Upset at the election result? Angry even? Demoralised at the thought of at least another five years of Conservative government? Frightened at the thought of what might become of the NHS or where IDS’s £12bn welfare axe will fall? Sick of the sight of Dave, George and Boris, let alone May and Gove?
I don’t suspect you’re about to vandalise a war memorial but don’t go taking your anger out on the Tories in other ways either. It’s a waste of time and energy. And it’s the wrong target.
If you’re looking for people to blame, looking for an outlet for your anger, look no further than the Labour Party. It’s the failings of Labour, more than the collapse of the Lib Dems, more even than the rise of UKIP, that ushered in a majority Conservative government.
Failure in Scotland over the last 9 months to understand the siren call of independence and to counter it with anything more than an outdated economic analysis. Failure in England and Wales during this campaign to appeal to anyone on the up or hoping soon to be. Failure to acknowledge its faults when last in government. Failure to contain the power of a few Union barons. Failure to look beyond a narrow group of inexperienced, self-serving, self-selecting second-raters for its top team. Failure to elect a leader who seemed able to ‘walk and chew gum’ at the same time. And his failure to nail the Tories, and Cameron in particular, during the course of the last Parliament.
And now it’s clear, from what Tony Blair, Peter Mandelson, Chuka Umunna, Dan Jarvis, and even Eric Joyce have had to say over the weekend, failure at the top of the party, where private polling told them it was going wrong, and failure on the frontline, where voters were telling them it was going wrong, to speak out and demand change.
Labour had time to change strategy, to change tactics, to change its leader, to change it’s message well before the election campaign got under way. They knew exactly when the poll would be held, exactly how long they had to get their act together.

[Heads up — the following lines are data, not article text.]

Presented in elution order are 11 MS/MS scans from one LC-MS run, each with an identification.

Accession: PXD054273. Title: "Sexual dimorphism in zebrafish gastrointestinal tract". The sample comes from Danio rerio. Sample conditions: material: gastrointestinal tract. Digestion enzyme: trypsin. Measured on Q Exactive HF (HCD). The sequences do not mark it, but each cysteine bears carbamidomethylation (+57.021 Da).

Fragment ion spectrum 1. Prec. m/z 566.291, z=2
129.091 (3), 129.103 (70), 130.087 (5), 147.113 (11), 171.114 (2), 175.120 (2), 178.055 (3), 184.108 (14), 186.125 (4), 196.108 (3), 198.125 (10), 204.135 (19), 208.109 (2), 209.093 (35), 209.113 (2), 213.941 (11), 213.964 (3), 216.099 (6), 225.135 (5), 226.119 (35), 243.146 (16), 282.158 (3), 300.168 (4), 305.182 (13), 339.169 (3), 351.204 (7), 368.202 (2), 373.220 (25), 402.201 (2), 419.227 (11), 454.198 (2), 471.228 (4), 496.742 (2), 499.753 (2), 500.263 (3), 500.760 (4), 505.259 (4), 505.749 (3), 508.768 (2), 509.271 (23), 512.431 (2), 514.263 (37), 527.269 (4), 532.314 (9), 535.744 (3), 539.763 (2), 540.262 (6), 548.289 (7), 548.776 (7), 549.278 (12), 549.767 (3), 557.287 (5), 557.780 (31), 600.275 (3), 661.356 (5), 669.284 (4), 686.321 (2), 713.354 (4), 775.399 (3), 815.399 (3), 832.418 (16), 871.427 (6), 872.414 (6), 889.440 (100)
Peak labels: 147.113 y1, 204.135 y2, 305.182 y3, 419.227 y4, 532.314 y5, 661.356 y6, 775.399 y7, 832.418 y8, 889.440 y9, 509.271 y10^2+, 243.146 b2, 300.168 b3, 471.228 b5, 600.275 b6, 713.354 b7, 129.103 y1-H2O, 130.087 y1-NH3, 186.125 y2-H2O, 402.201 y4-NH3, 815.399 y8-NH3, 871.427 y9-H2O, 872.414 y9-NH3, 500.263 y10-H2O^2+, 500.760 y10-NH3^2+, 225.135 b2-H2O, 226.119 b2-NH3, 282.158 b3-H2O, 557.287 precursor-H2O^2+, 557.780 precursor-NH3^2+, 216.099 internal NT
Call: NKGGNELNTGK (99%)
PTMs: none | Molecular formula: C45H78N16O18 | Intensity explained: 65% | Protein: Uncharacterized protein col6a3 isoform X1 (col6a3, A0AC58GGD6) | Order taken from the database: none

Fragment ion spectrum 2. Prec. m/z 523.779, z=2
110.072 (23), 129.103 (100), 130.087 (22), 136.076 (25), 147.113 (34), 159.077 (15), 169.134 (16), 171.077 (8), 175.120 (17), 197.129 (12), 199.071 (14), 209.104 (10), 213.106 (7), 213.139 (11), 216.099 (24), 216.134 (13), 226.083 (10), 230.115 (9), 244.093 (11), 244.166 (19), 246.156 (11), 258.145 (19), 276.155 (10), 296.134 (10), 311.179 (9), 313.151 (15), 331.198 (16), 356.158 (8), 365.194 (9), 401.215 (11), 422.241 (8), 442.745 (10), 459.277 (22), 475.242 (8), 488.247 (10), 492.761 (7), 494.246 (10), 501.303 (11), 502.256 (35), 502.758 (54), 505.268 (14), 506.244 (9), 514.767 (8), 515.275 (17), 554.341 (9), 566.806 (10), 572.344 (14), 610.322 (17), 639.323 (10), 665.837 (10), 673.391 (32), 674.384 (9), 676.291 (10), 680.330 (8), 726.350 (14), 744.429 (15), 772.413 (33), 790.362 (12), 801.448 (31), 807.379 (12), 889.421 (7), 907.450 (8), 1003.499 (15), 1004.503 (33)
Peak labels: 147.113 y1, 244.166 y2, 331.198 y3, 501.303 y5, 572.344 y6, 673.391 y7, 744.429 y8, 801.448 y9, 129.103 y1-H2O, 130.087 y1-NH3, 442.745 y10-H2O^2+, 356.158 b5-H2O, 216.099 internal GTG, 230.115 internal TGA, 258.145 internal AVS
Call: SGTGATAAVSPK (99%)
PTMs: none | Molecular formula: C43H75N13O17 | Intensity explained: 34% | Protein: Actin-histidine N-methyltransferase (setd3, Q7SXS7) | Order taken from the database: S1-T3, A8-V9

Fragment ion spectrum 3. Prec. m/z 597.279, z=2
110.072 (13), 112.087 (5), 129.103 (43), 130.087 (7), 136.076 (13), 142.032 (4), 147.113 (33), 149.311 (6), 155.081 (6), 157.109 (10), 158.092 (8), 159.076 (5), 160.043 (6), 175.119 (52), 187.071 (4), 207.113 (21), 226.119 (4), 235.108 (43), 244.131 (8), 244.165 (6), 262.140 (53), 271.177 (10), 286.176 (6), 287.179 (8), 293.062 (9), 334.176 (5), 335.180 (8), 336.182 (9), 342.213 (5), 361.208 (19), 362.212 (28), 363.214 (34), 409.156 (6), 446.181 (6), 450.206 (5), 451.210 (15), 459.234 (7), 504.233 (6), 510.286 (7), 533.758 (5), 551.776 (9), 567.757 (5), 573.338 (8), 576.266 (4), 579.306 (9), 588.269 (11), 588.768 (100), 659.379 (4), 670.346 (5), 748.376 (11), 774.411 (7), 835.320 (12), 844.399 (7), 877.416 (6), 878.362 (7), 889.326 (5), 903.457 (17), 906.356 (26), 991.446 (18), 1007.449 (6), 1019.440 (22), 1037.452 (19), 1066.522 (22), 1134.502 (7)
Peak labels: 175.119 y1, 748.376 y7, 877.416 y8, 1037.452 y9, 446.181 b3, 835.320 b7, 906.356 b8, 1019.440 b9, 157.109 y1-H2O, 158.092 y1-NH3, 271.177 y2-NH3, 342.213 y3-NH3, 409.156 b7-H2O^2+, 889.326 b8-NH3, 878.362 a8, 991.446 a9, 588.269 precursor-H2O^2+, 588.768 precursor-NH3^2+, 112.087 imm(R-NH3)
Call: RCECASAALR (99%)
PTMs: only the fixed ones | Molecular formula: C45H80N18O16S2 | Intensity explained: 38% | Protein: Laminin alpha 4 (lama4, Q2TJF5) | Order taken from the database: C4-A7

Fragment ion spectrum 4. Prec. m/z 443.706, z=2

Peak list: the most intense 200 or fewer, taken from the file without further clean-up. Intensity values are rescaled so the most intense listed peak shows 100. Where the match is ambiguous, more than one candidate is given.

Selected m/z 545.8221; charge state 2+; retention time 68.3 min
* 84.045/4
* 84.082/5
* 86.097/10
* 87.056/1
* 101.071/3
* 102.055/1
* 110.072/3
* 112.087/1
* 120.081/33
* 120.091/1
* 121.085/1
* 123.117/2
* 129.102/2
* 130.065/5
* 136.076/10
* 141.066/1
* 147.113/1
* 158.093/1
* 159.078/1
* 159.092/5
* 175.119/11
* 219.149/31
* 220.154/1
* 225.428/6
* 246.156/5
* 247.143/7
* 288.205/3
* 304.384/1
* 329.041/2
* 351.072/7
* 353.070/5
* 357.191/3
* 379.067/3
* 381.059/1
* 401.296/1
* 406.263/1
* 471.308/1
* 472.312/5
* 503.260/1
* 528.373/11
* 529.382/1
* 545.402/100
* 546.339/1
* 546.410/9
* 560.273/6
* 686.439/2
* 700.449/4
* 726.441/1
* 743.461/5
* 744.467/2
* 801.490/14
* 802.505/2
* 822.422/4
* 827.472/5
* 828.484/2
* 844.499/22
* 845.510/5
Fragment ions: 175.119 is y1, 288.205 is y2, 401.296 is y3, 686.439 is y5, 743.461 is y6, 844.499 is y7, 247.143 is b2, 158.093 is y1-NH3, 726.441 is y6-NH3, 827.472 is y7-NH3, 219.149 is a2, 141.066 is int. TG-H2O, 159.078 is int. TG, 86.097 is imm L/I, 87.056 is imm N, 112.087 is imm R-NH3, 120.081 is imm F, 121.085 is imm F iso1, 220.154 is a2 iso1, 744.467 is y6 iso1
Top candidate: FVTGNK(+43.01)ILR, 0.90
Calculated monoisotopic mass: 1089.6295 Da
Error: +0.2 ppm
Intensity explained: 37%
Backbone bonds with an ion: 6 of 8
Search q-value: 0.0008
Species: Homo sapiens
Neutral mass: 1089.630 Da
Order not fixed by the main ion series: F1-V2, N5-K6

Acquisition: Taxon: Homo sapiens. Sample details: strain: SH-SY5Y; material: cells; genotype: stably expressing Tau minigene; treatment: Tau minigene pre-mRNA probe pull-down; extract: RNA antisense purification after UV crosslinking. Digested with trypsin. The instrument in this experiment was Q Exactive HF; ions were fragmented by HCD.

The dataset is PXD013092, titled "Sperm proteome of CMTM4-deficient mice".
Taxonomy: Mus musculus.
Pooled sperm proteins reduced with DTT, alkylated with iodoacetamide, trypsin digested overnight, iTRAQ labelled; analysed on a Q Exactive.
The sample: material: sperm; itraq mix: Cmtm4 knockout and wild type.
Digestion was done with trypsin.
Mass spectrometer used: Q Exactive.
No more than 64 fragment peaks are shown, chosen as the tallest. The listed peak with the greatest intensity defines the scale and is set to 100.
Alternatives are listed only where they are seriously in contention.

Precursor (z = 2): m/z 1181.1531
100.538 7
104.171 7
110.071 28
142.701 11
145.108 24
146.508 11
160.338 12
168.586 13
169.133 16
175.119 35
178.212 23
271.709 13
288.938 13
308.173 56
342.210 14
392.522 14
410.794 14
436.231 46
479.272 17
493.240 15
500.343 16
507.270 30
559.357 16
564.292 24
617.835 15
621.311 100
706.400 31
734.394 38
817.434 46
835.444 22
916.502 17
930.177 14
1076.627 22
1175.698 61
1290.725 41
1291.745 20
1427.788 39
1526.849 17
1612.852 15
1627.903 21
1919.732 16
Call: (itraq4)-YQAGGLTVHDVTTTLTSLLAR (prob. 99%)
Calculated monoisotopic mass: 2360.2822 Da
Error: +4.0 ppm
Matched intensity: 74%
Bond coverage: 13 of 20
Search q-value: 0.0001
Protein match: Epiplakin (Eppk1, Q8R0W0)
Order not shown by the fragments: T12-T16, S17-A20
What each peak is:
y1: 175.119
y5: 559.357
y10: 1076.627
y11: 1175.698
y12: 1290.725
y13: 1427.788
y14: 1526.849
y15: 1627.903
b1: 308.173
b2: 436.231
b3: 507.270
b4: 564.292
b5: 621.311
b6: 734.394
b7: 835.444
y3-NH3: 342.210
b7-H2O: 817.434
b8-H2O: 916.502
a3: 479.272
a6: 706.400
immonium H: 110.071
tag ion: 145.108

They knew when Ed Miliband came off stage at last year’s Labour Party conference, having forgotten to mention the deficit, but more importantly having failed to ‘cut through’, that he was no election winner and that his message to Britain did not have broad enough appeal to win.
They did nothing about it.
If you’re angry that people will still be paying the ‘bedroom tax’, that there will be cuts to Child Benefit, that bits or lots of the NHS will be ‘privatised’ or that there will be more free schools and ever higher tuition fees don’t blame the Tories. They will just be delivering on their policy promises.
If you’re worried in any way about what the Conservatives will do to Britain over the next five years, blame the party unable to come up with a decent set of policy promises to fight them with and a Leader fit to promise them, let alone stand any chance of winning the right to deliver them.
Don’t waste your anger on the Tories. Save it for Labour.
On March the 11th I wrote, “Scrapping the bedroom tax, banning zero hours contracts and the like are merit-worthy ambitions but they only have relatively narrow appeal, and even then only to people not especially likely to vote, not especially likely to live in the marginal constituencies where this battle will be won. Ed needs two or three policies that set a completely different tone to what’s on offer from Dave, not a saner version of the same. Two or three game-changing pledges that define the kind of country we would – all – live in if he were Prime Minister.” Just saying.